Hard Drive Died-Data Recovery?


Old 06-29-06, 06:39 AM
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Question Hard Drive Died-Data Recovery?

Okay, long story short. My hard drive no longer functions (reader head skips like an old Phonograph) I'm getting a working drive of the same model# SV4002H. I'm planning a drive "Transplant" to try to put the non working drive into the working housing. Hopefully it will work and everything will be fine. For the $15.00 it cost me for the other drive I figure it's worth a try. If it doesn't work what are the options for data recovery? I've been quoted as much as $500-$750.00 for this. Is there any other option out there. Also if someone has done this type of drive switch before, is there any precautions or helpful tips you might have?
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Old 06-29-06, 06:56 AM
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I know someone who was successful in doing a drive transplant, but he practiced on many bad hard drives first. Its not as easy as it sounds. First of all you need the right tools. Regular screwdrivers won't work. You will most likely need T5 to T9 star/Torx drivers and snap ring tools to disassemble the drives. You also need to know what you are doing. One slip and the platters are ruined. You will only get one shot at it.

You might get lucky and be successful, or you might ruin the drive beyond recovery.

I can't think of any other options besides a professional hard drive recovery place. You need to decide if the data is worth $500 or not, and if you can live without it.
Old 06-29-06, 07:11 AM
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Thanks for the quick reply, I agree. Starting with a few practice runs is a good idea. I have a few old drives kicking around that I can strip the drives out and put them back to make sure I'm doing it correctly. I'll let you know how I made out and maybe do a post of what I did and if it worked...Wish me luck! Some of the files on the drive are pics of our kids that I didn't get a chance to copy to cd's yet. Hopefully I can get them back...
Old 07-02-06, 06:50 AM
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Different Guts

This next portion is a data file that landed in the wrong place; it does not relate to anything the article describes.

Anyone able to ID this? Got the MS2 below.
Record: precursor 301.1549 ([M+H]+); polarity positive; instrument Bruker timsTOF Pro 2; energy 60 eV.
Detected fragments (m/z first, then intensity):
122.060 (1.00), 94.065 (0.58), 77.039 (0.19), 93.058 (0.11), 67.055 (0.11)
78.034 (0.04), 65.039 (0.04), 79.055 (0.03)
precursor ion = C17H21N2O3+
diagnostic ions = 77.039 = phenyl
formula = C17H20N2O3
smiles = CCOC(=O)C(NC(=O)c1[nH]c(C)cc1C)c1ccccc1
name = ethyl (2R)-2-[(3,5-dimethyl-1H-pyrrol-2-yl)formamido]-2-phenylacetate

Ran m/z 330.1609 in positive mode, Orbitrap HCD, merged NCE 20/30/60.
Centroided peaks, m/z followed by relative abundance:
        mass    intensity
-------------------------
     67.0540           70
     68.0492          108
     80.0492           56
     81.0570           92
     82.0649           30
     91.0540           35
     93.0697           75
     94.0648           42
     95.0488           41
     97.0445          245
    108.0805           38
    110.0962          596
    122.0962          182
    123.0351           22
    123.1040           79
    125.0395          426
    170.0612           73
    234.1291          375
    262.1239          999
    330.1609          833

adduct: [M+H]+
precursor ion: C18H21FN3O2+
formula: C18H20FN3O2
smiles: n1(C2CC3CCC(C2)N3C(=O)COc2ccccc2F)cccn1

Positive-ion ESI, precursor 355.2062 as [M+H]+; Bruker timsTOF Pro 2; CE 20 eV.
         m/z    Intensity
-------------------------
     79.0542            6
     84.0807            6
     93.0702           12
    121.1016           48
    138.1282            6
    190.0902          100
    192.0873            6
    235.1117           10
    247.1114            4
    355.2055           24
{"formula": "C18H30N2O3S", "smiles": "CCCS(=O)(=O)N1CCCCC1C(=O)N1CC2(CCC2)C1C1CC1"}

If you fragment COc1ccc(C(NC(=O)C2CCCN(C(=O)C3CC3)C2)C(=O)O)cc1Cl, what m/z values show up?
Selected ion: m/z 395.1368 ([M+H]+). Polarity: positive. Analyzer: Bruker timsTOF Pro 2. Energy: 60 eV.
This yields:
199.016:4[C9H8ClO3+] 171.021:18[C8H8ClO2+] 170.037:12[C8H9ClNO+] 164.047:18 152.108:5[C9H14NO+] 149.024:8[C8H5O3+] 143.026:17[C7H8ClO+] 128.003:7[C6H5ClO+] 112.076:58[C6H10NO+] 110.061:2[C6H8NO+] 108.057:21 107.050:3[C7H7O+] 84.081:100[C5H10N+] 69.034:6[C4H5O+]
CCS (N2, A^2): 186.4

Practicing on old drive will only be really helpful if the practice drives are the same manufacturer and model. I've taken hundreds apart to recycle the aluminum and they vary significantly inside. The trickiest bit will be moving the heads from between the platters and then inbetween the platters from your damaged drive without making any contact.
Old 07-08-06, 08:37 AM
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a few things to try before doing all the mentioned. place the cead hard drive in a ziplock freeze bag and then place it in the freeze for a few hours. remove it from the freeze and bag and connect it to the PC in an atempt to access the few files needed.

also, you can try to drop the hard drive from about 1 foot onto a table or counter. sometimes that will move the arm enough to read some data.

another thing I have tried was remove the cover and as the PCis trying to read the data from the drive, watch the arm. you can see where/when it gets stuck. when it does, carefully nuge it with a plastic item (small plastic tool of some sorts). you may be able to get just the files you need.

I would first get an USB to IDE (or SATA if that's the type of HDD you have) adapter so you can plug the drive into the USB connector of a working PC. this way, you don't have to try to actually boot the PC with the dying drive.

to do any of the above, you are on your own if you mess anything up. I take no responsibility for anything you do.
Old 07-13-06, 03:15 PM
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Essentially forget anything that involves opening the drive seal. You can likely do a board transplant, thats all.
Old 07-14-06, 11:43 AM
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Originally Posted by classicsat
Essentially forget anything that involves opening the drive seal. You can likely do a board transplant, thats all.
Moving the internal parts into a new chassis/housing? Why? Becuase the old chassis is defective? Chassis defective? Try a board swap before anything else. Once you open the pack and drag the heads accross the non spining platters, $750.00 wont help you get your data back. Good luck. Please let us know how it turned out.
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